March 31, 2014 —
As DIA wraps up its observance of Women’s History Month, we look at the early years of women in the agency.
When DIA was established in 1961, women comprised 34 percent of the federal workforce and held only 1 percent of government jobs above the GS-12 level.
Only a handful of female supervisors worked at DIA during the early 1960s. The revolution in women’s lives and careers precipitated by the Women’s Movement later in the decade had not yet occurred. Most women worked for only a few years before leaving the workforce to get married. Entry level jobs at DIA for civilian women included key punch operator, electrical accounting machine operator, automatic data processing file clerk, telephone directory compiler and typist.
The Women’s Movement began to change women’s expectations during the late 1960s. Fewer women opted to stay home after marriage and more women aspired to professional careers. Women who took jobs at DIA began staying on at the agency after getting married and starting their families.
Very few military women were assigned to DIA during the 1960s and 70s for the simple reason that women comprised less than 2 percent of the armed services prior to the establishment of the All Volunteer Force in 1973. Two exceptions were MAJ Jane Brister of the Women’s Army Corps and Lt Col Yvonne Pateman. Brister, who spoke both Russian and German, worked with documents smuggled out of East Germany during the early 1960s. Pateman, who served at Ton Son Nhut Airbase, Vietnam, from 1969-1970 as chief of the warning center, became DIA’s chief of the China Air and Missile Section during the early 1970s.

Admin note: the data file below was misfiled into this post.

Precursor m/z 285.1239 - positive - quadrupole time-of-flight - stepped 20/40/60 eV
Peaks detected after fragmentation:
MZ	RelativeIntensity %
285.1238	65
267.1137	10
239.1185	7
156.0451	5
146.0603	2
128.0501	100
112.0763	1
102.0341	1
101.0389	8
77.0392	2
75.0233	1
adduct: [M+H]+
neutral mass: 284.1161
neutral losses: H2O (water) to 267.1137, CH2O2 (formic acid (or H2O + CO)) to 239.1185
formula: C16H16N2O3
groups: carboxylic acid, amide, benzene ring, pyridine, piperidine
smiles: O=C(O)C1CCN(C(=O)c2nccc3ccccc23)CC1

In 1969 President Richard Nixon issued an executive order that required federal agencies to establish affirmative employment programs to foster equal opportunity for minorities and women. By this time, DIA was hiring female college graduates as entry level analysts.
During the late 1960s DIA also developed a program to help transition college graduates with language skills from the administrative to the analytical career track. Graduates hired as bilingual research technicians, or BLRTs, worked overseas at U.S. embassies for two or three years helping personnel in the defense attaché offices who could not speak the language of the host nation particularly well write formal letters and perform detailed research. After two or three years, BLRTS returned to DIA and were assigned entry-level analyst positions. Many women in this program would go on to move up the leadership ranks within DIA, including the agency’s first female chief of staff.
In 1974 then DIA Director LTG Daniel Graham hired Dr. Wynfred Joshua to be the first defense intelligence officer for European and Soviet military and political affairs. Joshua, hired on strength of her scholarly reputation and publications on the Soviet Union’s nuclear strategy and abilities, was the highest graded woman at DIA during the 1970s.
The EEOC was granted advisory authority for affirmative employment functions in 1978, including the responsibility to review and approve annual equal opportunity plans submitted by each agency. Meanwhile, women hired at DIA during the 1960s and 70s began moving into leadership positions in the agency and helped to pave the way for the future.
Today talented and dedicated women hold all types of positions at DIA, from senior executive to police officer to scientist or analyst, just to name a few. Click the video above to watch our employees share their views on the importance of women at DIA and what Women's History Month means to them.